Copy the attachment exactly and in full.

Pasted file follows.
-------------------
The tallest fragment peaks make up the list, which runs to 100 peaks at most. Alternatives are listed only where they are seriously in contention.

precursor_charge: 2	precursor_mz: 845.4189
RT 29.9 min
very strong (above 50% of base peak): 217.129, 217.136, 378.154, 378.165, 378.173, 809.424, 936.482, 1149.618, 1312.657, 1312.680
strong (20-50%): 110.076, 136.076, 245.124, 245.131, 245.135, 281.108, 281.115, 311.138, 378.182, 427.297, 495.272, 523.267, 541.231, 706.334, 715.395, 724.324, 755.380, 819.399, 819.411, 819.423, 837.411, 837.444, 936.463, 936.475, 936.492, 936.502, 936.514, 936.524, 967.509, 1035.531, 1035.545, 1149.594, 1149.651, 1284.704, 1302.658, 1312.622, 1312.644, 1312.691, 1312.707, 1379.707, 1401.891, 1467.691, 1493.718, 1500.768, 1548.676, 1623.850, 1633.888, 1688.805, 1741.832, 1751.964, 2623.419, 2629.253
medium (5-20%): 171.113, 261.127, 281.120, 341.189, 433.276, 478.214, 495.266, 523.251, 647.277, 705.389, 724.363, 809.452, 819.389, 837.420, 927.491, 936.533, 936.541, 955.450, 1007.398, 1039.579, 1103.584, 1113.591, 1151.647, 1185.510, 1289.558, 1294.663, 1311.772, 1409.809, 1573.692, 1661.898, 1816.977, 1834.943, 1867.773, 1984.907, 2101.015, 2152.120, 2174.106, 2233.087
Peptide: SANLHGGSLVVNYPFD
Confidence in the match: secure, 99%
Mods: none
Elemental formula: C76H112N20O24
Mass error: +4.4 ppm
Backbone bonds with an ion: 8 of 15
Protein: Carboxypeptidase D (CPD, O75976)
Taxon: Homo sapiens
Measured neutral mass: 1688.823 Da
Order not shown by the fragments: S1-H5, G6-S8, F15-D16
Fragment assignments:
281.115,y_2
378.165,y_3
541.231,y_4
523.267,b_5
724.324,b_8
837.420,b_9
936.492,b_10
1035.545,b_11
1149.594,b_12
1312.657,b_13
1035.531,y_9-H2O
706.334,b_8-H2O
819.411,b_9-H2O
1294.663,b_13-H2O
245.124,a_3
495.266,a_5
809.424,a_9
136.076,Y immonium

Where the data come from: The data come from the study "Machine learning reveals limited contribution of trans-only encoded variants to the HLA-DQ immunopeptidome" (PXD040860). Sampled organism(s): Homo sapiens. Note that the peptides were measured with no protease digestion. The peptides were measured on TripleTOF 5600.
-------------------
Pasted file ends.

The tallest fragment peaks make up the list, which runs to 100 peaks at most. Alternatives are listed only where they are seriously in contention.

precursor_charge: 2	precursor_mz: 845.4189
RT 29.9 min
very strong (above 50% of base peak): 217.129, 217.136, 378.154, 378.165, 378.173, 809.424, 936.482, 1149.618, 1312.657, 1312.680
strong (20-50%): 110.076, 136.076, 245.124, 245.131, 245.135, 281.108, 281.115, 311.138, 378.182, 427.297, 495.272, 523.267, 541.231, 706.334, 715.395, 724.324, 755.380, 819.399, 819.411, 819.423, 837.411, 837.444, 936.463, 936.475, 936.492, 936.502, 936.514, 936.524, 967.509, 1035.531, 1035.545, 1149.594, 1149.651, 1284.704, 1302.658, 1312.622, 1312.644, 1312.691, 1312.707, 1379.707, 1401.891, 1467.691, 1493.718, 1500.768, 1548.676, 1623.850, 1633.888, 1688.805, 1741.832, 1751.964, 2623.419, 2629.253
medium (5-20%): 171.113, 261.127, 281.120, 341.189, 433.276, 478.214, 495.266, 523.251, 647.277, 705.389, 724.363, 809.452, 819.389, 837.420, 927.491, 936.533, 936.541, 955.450, 1007.398, 1039.579, 1103.584, 1113.591, 1151.647, 1185.510, 1289.558, 1294.663, 1311.772, 1409.809, 1573.692, 1661.898, 1816.977, 1834.943, 1867.773, 1984.907, 2101.015, 2152.120, 2174.106, 2233.087
Peptide: SANLHGGSLVVNYPFD
Confidence in the match: secure, 99%
Mods: none
Elemental formula: C76H112N20O24
Mass error: +4.4 ppm
Backbone bonds with an ion: 8 of 15
Protein: Carboxypeptidase D (CPD, O75976)
Taxon: Homo sapiens
Measured neutral mass: 1688.823 Da
Order not shown by the fragments: S1-H5, G6-S8, F15-D16
Fragment assignments:
281.115,y_2
378.165,y_3
541.231,y_4
523.267,b_5
724.324,b_8
837.420,b_9
936.492,b_10
1035.545,b_11
1149.594,b_12
1312.657,b_13
1035.531,y_9-H2O
706.334,b_8-H2O
819.411,b_9-H2O
1294.663,b_13-H2O
245.124,a_3
495.266,a_5
809.424,a_9
136.076,Y immonium

Where the data come from: The data come from the study "Machine learning reveals limited contribution of trans-only encoded variants to the HLA-DQ immunopeptidome" (PXD040860). Sampled organism(s): Homo sapiens. Note that the peptides were measured with no protease digestion. The peptides were measured on TripleTOF 5600.